“But that’s crazy!” cried Trillian. “You wouldn’t do that!”
“Oh yes, we would,” shouted the cop, “wouldn’t we?” he asked the other one.
“Oh yes, we’d have to, no question,” the other one called back.
“But why?” demanded Trillian.
“Because there are some things you have to do even if you are an enlightened liberal cop who knows all about sensitivity and everything!”

Douglas Adams, The Hitchhiker’s Guide To The Galaxy, pg.136-137

Imagine my surprise when I came across this great analogy showing support for dismantling the two party system in the United States from British writer Douglas Adams in a book published in 1982.

“It comes from a very ancient democracy, you see….”
“You mean, it comes from a world of lizards?”
“No,” said Ford, who by this time was a little more rational and coherent than he had been, having finally had the coffee forced down him, “nothing so simple Nothing anything like so straightforward. On its world, the people are people, The leaders are lizards. The people hate the lizards and the lizards rule the people.”
“Odd,” said Arthur, “I though you said it was a democracy.”
“I did,” said Ford. “It is.”
“So,” said Arthur, hoping he wasn’t sounding ridiculously obtuse, “why don’t the people get rid of the lizards?”
“It honestly doesn’t occur to them,” said Ford. “They’ve all got the vote, so they all pretty much assume the government they’ve voted in more or less approximates to the government they want.”
“You mean they actually vote for the lizards?”
“Oh yes,” said Ford with a shrug, “Of course.”
“But,” said Arthur, going for the big one again, “why?”
“Because if they didn’t vote for a lizard,” said Ford, “the wrong lizard might get in. Got an gin?”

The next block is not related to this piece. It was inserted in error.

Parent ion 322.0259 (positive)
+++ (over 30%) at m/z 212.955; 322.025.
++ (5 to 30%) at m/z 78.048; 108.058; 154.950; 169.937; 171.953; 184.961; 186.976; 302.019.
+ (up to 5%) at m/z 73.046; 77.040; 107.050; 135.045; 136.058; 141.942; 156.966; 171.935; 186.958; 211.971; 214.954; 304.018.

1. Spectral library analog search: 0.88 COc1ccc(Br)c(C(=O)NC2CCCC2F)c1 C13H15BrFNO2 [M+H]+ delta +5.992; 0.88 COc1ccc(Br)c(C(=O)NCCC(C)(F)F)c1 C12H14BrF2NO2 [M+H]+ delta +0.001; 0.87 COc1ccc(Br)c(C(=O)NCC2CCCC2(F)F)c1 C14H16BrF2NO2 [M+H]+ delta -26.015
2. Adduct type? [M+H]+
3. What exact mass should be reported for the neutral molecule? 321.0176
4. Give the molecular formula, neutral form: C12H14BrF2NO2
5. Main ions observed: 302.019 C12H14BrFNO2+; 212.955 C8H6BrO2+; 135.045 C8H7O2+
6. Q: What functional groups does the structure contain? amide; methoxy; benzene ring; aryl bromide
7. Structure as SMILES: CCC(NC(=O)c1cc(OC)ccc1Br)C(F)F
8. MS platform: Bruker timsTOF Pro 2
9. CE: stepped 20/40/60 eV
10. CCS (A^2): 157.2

Douglas Adams, So Long, And Thanks For All The Fish, pg. 597

Facts are increasingly subjective amongst cries of fake news and biased reporting.

“But you know there’s a whole Universe out there!” cries Zarniwoop. “You can’t dodge your responsibilities by saying they don’t exist!”
The ruler of the Universe thought for a long while while Zarniwoop quivered with anger.
“You’re very sure of your facts,” he said at last. “I couldn’t trust h=the thinking of a man who take the Universe- if there is one- for granted.”
Zarniwoop still quivered, but was silent.
“I only decide about my Universe,” continued the man quietly. “My Universe is my eyes and my ears. Anything else is hearsay.”
“But don’t you believe in anything?”
The man shrugged and picked up his cat.
“I don’t understand what you mean,” he said.
“You don’t understand that what you decide in this shack of yours affects the lives and fates of millions of people? This is all monstrously wrong!”
“I don’t know. I’ve never met all these people you speak of. And neither, I suspect, have you, They only exist in words we hear, It is folly to say you know what is happening to other people. Only they know, if they exist. They have their own Universes of their eyes and ears.”

Douglas Adams, The Restaurant At The End Of The Universe, pg. 283

“You cannot see what I see because you see what you see. You cannot know what I know because you know what you know. What I see and what I know cannot be added to what you see and what you know because they are not of the same kind, Neither can it replace what you see and what you know, because that would be to replace you yourself.”
“Hang on, can I write this down?” said Arthur, excitedly fumbling in his pocket for a pencil.
“You can pick up a copy at the spaceport,” said the old man, “They’ve got racks of the stuff.”
“Oh,” said Arthur, disappointed,. “Well, isn’t there anything that’s perhaps a bit more specific to me?”
“Everything you see or hear or experience in any way at all is specific to you,. You create a universe by perceiving it, so everything in the universe you perceive is specific to you.”

Douglas Adams, Mostly Harmless, pg. 703

A fantastic collection of some of Douglas Adams’ best work, I highly recommend The Ultimate Hitchhiker’s Guide To The Galaxy. Look out for opportunities to learn about yourself, there’s more than one might expect.